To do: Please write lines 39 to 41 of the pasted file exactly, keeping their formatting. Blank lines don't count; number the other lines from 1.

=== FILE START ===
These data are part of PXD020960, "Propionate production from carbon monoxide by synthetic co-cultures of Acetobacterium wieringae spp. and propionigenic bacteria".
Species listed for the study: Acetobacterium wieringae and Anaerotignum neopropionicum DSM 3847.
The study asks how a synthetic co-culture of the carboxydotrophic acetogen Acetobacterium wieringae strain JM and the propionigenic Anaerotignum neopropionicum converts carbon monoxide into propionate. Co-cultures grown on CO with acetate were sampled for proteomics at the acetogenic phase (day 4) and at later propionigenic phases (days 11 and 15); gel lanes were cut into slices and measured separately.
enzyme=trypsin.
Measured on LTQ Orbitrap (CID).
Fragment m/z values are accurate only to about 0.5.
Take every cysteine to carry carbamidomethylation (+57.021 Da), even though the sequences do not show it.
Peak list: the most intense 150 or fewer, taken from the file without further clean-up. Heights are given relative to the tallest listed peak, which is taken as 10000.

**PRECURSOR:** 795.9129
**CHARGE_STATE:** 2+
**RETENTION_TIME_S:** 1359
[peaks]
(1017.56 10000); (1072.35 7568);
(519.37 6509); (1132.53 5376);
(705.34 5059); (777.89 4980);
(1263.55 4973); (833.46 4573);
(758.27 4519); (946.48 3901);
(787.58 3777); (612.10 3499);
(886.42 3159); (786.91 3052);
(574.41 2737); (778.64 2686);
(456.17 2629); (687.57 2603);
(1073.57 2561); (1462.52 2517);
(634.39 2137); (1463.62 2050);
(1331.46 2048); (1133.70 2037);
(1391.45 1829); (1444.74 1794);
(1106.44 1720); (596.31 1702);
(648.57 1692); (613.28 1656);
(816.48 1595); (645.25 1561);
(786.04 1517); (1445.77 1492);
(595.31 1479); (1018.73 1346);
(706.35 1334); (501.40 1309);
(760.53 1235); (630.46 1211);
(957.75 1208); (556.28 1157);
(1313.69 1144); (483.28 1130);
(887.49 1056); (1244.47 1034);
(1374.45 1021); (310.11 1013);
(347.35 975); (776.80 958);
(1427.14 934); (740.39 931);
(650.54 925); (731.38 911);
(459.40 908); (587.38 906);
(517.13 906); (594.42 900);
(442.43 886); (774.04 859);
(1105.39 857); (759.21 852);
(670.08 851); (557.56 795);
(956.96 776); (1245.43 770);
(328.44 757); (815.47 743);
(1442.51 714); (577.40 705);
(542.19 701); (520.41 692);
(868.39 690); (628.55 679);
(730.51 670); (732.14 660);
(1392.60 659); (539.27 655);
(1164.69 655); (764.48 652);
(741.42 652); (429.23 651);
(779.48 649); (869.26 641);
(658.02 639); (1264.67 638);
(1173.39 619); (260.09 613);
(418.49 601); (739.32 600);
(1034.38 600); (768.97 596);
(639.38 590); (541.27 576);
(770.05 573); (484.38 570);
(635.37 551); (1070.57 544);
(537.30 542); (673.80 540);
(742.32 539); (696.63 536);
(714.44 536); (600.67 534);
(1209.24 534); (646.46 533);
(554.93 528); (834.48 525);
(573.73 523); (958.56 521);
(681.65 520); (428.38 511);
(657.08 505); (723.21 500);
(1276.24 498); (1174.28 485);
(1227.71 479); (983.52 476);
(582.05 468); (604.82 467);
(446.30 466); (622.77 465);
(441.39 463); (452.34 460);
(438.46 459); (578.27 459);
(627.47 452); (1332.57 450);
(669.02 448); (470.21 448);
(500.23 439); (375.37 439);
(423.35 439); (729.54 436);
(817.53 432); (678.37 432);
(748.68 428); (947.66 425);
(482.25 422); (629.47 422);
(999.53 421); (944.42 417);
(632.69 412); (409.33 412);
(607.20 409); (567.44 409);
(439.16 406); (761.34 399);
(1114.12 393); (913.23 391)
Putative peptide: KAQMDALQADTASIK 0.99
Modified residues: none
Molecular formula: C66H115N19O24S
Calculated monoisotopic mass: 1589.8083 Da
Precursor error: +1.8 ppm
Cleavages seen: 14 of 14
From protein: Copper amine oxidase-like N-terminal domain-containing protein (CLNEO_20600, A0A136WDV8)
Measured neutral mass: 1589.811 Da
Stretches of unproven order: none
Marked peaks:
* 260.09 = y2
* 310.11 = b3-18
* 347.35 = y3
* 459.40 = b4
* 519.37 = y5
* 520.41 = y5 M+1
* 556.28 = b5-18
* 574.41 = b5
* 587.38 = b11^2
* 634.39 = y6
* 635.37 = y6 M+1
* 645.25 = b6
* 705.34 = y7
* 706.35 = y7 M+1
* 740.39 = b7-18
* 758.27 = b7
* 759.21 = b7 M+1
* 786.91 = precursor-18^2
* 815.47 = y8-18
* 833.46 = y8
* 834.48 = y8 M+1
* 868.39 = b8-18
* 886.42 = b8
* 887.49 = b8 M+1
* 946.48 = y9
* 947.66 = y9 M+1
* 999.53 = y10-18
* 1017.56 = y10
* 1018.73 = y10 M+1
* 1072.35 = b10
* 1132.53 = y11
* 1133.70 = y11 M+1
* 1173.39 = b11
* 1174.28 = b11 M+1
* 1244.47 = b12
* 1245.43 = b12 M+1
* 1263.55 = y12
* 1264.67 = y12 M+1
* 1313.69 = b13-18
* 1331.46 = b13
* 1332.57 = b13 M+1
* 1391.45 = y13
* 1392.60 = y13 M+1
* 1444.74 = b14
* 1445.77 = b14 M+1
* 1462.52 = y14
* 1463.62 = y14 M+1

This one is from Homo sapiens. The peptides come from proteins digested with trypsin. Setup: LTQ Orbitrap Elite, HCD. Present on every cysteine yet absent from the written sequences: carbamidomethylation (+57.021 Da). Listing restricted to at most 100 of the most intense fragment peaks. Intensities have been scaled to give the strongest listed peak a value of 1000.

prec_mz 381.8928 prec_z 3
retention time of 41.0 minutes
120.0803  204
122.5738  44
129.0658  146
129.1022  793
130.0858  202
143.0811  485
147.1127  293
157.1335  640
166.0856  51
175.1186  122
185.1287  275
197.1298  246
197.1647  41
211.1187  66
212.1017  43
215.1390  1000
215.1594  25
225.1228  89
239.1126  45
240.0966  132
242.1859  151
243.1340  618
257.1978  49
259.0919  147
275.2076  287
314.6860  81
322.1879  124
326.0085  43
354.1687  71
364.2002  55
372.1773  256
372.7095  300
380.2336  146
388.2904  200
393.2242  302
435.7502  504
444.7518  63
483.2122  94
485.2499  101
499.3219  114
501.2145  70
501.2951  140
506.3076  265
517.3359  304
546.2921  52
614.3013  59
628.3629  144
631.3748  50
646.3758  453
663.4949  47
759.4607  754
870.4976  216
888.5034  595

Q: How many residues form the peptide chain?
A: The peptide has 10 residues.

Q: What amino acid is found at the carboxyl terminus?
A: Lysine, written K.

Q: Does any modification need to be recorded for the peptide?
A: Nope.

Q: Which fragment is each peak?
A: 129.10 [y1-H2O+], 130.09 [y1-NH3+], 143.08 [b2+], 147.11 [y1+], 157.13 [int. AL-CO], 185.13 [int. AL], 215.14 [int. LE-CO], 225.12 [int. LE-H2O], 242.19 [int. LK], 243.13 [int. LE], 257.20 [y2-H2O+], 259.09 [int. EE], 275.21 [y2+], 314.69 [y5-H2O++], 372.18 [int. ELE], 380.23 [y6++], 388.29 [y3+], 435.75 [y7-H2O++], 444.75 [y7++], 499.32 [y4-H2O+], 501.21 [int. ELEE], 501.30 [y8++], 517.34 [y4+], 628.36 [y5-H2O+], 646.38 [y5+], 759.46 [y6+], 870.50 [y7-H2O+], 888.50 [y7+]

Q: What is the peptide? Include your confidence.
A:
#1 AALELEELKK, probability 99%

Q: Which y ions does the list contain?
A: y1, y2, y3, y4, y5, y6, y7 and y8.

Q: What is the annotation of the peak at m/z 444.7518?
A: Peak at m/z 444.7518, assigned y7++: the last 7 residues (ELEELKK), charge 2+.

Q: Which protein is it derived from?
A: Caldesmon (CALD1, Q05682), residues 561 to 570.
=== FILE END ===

(650.54 925); (731.38 911);
(459.40 908); (587.38 906);
(517.13 906); (594.42 900);